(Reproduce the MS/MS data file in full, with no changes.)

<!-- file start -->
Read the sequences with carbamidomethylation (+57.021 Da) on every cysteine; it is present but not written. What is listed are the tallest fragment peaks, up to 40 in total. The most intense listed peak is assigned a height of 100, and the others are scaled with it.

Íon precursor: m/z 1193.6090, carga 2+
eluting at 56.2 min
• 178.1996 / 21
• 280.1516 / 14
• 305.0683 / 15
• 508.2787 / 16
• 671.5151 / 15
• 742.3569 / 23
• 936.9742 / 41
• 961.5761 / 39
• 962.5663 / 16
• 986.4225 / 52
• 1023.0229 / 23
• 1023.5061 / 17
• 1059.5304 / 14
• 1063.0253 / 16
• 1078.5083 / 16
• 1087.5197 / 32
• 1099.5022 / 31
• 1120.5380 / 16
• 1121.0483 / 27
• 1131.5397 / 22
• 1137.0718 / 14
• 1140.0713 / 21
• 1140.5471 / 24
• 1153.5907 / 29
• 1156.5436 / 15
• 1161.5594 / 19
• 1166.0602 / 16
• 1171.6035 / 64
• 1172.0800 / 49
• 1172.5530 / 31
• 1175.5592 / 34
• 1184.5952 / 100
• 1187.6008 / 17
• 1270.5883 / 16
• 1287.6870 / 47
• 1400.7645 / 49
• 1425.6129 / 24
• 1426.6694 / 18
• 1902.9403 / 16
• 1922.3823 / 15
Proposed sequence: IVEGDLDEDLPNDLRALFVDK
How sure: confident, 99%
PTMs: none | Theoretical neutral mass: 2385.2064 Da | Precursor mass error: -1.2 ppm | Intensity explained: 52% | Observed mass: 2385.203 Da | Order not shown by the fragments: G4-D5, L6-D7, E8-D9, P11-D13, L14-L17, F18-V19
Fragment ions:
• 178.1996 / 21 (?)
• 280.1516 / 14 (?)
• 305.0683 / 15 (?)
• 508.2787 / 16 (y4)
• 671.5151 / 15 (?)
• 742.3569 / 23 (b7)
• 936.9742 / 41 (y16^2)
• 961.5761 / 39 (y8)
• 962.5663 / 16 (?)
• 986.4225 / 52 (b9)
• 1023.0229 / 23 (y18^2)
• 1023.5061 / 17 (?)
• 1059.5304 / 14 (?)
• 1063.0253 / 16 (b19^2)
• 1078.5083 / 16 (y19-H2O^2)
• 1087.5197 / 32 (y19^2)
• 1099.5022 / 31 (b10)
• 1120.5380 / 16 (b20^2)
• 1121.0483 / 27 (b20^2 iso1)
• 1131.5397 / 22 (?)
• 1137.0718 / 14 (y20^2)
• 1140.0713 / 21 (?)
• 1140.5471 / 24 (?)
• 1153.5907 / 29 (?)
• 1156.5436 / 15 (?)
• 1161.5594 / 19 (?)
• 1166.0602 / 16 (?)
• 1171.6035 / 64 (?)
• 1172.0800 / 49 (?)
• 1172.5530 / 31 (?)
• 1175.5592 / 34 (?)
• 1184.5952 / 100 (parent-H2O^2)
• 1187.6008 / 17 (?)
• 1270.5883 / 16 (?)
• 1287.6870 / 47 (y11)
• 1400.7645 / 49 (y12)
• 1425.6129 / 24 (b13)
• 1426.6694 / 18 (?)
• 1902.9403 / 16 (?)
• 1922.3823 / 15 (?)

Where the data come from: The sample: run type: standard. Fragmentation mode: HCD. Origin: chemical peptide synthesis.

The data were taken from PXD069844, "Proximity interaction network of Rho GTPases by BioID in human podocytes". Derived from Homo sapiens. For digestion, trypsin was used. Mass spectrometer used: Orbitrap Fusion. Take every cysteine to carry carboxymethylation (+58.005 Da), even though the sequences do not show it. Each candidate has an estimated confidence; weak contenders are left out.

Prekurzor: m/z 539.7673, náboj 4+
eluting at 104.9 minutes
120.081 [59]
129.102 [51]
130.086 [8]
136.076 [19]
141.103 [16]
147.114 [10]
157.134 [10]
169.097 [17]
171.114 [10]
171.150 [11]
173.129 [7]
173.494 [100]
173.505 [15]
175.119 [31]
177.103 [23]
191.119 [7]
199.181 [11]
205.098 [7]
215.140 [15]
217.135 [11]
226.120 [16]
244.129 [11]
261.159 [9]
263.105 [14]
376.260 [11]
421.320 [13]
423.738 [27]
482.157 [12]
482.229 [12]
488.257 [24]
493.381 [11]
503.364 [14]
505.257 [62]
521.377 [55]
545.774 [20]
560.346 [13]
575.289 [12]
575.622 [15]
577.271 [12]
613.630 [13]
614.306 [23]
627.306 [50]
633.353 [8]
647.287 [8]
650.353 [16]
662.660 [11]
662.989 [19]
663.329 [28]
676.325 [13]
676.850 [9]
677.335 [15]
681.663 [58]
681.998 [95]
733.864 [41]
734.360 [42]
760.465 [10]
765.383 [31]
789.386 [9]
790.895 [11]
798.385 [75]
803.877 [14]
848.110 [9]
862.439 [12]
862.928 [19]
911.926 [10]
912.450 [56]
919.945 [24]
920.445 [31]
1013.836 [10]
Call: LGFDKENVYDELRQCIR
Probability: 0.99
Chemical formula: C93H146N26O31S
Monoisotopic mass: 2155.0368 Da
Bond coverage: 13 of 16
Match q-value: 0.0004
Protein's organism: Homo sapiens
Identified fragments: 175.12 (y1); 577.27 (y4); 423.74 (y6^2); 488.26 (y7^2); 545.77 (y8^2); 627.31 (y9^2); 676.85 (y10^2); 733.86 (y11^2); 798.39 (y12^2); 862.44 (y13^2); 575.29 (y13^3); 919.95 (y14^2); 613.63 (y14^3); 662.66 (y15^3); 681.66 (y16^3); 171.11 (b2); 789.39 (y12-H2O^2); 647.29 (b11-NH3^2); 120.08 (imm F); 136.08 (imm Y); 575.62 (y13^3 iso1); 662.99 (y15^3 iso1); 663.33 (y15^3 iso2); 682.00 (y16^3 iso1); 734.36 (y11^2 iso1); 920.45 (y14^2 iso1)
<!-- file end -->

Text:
Read the sequences with carbamidomethylation (+57.021 Da) on every cysteine; it is present but not written. What is listed are the tallest fragment peaks, up to 40 in total. The most intense listed peak is assigned a height of 100, and the others are scaled with it.

Íon precursor: m/z 1193.6090, carga 2+
eluting at 56.2 min
• 178.1996 / 21
• 280.1516 / 14
• 305.0683 / 15
• 508.2787 / 16
• 671.5151 / 15
• 742.3569 / 23
• 936.9742 / 41
• 961.5761 / 39
• 962.5663 / 16
• 986.4225 / 52
• 1023.0229 / 23
• 1023.5061 / 17
• 1059.5304 / 14
• 1063.0253 / 16
• 1078.5083 / 16
• 1087.5197 / 32
• 1099.5022 / 31
• 1120.5380 / 16
• 1121.0483 / 27
• 1131.5397 / 22
• 1137.0718 / 14
• 1140.0713 / 21
• 1140.5471 / 24
• 1153.5907 / 29
• 1156.5436 / 15
• 1161.5594 / 19
• 1166.0602 / 16
• 1171.6035 / 64
• 1172.0800 / 49
• 1172.5530 / 31
• 1175.5592 / 34
• 1184.5952 / 100
• 1187.6008 / 17
• 1270.5883 / 16
• 1287.6870 / 47
• 1400.7645 / 49
• 1425.6129 / 24
• 1426.6694 / 18
• 1902.9403 / 16
• 1922.3823 / 15
Proposed sequence: IVEGDLDEDLPNDLRALFVDK
How sure: confident, 99%
PTMs: none | Theoretical neutral mass: 2385.2064 Da | Precursor mass error: -1.2 ppm | Intensity explained: 52% | Observed mass: 2385.203 Da | Order not shown by the fragments: G4-D5, L6-D7, E8-D9, P11-D13, L14-L17, F18-V19
Fragment ions:
• 178.1996 / 21 (?)
• 280.1516 / 14 (?)
• 305.0683 / 15 (?)
• 508.2787 / 16 (y4)
• 671.5151 / 15 (?)
• 742.3569 / 23 (b7)
• 936.9742 / 41 (y16^2)
• 961.5761 / 39 (y8)
• 962.5663 / 16 (?)
• 986.4225 / 52 (b9)
• 1023.0229 / 23 (y18^2)
• 1023.5061 / 17 (?)
• 1059.5304 / 14 (?)
• 1063.0253 / 16 (b19^2)
• 1078.5083 / 16 (y19-H2O^2)
• 1087.5197 / 32 (y19^2)
• 1099.5022 / 31 (b10)
• 1120.5380 / 16 (b20^2)
• 1121.0483 / 27 (b20^2 iso1)
• 1131.5397 / 22 (?)
• 1137.0718 / 14 (y20^2)
• 1140.0713 / 21 (?)
• 1140.5471 / 24 (?)
• 1153.5907 / 29 (?)
• 1156.5436 / 15 (?)
• 1161.5594 / 19 (?)
• 1166.0602 / 16 (?)
• 1171.6035 / 64 (?)
• 1172.0800 / 49 (?)
• 1172.5530 / 31 (?)
• 1175.5592 / 34 (?)
• 1184.5952 / 100 (parent-H2O^2)
• 1187.6008 / 17 (?)
• 1270.5883 / 16 (?)
• 1287.6870 / 47 (y11)
• 1400.7645 / 49 (y12)
• 1425.6129 / 24 (b13)
• 1426.6694 / 18 (?)
• 1902.9403 / 16 (?)
• 1922.3823 / 15 (?)

Where the data come from: The sample: run type: standard. Fragmentation mode: HCD. Origin: chemical peptide synthesis.

The data were taken from PXD069844, "Proximity interaction network of Rho GTPases by BioID in human podocytes". Derived from Homo sapiens. For digestion, trypsin was used. Mass spectrometer used: Orbitrap Fusion. Take every cysteine to carry carboxymethylation (+58.005 Da), even though the sequences do not show it. Each candidate has an estimated confidence; weak contenders are left out.

Prekurzor: m/z 539.7673, náboj 4+
eluting at 104.9 minutes
120.081 [59]
129.102 [51]
130.086 [8]
136.076 [19]
141.103 [16]
147.114 [10]
157.134 [10]
169.097 [17]
171.114 [10]
171.150 [11]
173.129 [7]
173.494 [100]
173.505 [15]
175.119 [31]
177.103 [23]
191.119 [7]
199.181 [11]
205.098 [7]
215.140 [15]
217.135 [11]
226.120 [16]
244.129 [11]
261.159 [9]
263.105 [14]
376.260 [11]
421.320 [13]
423.738 [27]
482.157 [12]
482.229 [12]
488.257 [24]
493.381 [11]
503.364 [14]
505.257 [62]
521.377 [55]
545.774 [20]
560.346 [13]
575.289 [12]
575.622 [15]
577.271 [12]
613.630 [13]
614.306 [23]
627.306 [50]
633.353 [8]
647.287 [8]
650.353 [16]
662.660 [11]
662.989 [19]
663.329 [28]
676.325 [13]
676.850 [9]
677.335 [15]
681.663 [58]
681.998 [95]
733.864 [41]
734.360 [42]
760.465 [10]
765.383 [31]
789.386 [9]
790.895 [11]
798.385 [75]
803.877 [14]
848.110 [9]
862.439 [12]
862.928 [19]
911.926 [10]
912.450 [56]
919.945 [24]
920.445 [31]
1013.836 [10]
Call: LGFDKENVYDELRQCIR
Probability: 0.99
Chemical formula: C93H146N26O31S
Monoisotopic mass: 2155.0368 Da
Bond coverage: 13 of 16
Match q-value: 0.0004
Protein's organism: Homo sapiens
Identified fragments: 175.12 (y1); 577.27 (y4); 423.74 (y6^2); 488.26 (y7^2); 545.77 (y8^2); 627.31 (y9^2); 676.85 (y10^2); 733.86 (y11^2); 798.39 (y12^2); 862.44 (y13^2); 575.29 (y13^3); 919.95 (y14^2); 613.63 (y14^3); 662.66 (y15^3); 681.66 (y16^3); 171.11 (b2); 789.39 (y12-H2O^2); 647.29 (b11-NH3^2); 120.08 (imm F); 136.08 (imm Y); 575.62 (y13^3 iso1); 662.99 (y15^3 iso1); 663.33 (y15^3 iso2); 682.00 (y16^3 iso1); 734.36 (y11^2 iso1); 920.45 (y14^2 iso1)